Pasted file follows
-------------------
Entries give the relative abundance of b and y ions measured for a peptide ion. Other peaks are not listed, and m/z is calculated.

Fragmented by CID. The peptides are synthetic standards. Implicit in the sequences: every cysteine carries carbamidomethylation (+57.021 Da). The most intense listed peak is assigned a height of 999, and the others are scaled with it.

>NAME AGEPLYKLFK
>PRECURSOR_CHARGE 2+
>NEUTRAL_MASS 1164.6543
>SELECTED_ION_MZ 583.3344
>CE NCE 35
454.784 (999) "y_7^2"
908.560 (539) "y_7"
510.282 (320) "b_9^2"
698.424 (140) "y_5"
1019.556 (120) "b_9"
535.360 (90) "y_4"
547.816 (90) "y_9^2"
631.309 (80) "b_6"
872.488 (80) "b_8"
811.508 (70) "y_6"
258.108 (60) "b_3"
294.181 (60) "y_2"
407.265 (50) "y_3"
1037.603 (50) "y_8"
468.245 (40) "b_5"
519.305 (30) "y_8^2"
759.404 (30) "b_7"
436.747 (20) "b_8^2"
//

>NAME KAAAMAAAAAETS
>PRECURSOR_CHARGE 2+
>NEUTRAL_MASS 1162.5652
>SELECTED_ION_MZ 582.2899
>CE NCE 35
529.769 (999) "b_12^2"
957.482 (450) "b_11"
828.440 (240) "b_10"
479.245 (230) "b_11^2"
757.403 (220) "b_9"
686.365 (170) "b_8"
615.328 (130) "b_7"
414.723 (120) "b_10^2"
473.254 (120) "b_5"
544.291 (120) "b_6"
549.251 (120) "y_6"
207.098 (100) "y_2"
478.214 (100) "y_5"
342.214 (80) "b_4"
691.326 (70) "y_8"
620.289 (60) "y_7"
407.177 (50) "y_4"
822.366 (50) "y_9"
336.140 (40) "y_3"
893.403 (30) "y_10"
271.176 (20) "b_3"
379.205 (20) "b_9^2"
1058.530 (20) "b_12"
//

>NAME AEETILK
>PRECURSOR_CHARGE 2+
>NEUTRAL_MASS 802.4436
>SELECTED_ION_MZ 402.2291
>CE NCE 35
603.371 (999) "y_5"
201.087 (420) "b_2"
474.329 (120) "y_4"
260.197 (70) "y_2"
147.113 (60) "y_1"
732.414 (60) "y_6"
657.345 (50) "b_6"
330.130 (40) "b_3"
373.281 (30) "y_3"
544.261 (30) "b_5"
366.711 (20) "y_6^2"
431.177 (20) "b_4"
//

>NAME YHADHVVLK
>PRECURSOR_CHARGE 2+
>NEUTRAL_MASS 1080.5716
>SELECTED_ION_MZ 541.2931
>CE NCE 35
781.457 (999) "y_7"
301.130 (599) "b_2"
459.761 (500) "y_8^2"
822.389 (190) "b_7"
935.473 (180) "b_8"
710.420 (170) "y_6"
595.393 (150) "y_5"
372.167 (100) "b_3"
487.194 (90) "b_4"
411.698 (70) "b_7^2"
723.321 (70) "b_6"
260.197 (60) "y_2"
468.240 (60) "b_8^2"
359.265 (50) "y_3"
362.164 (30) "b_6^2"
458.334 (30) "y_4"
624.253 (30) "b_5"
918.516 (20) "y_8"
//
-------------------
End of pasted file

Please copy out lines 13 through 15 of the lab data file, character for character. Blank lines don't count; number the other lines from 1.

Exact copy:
535.360 (90) "y_4"
547.816 (90) "y_9^2"
631.309 (80) "b_6"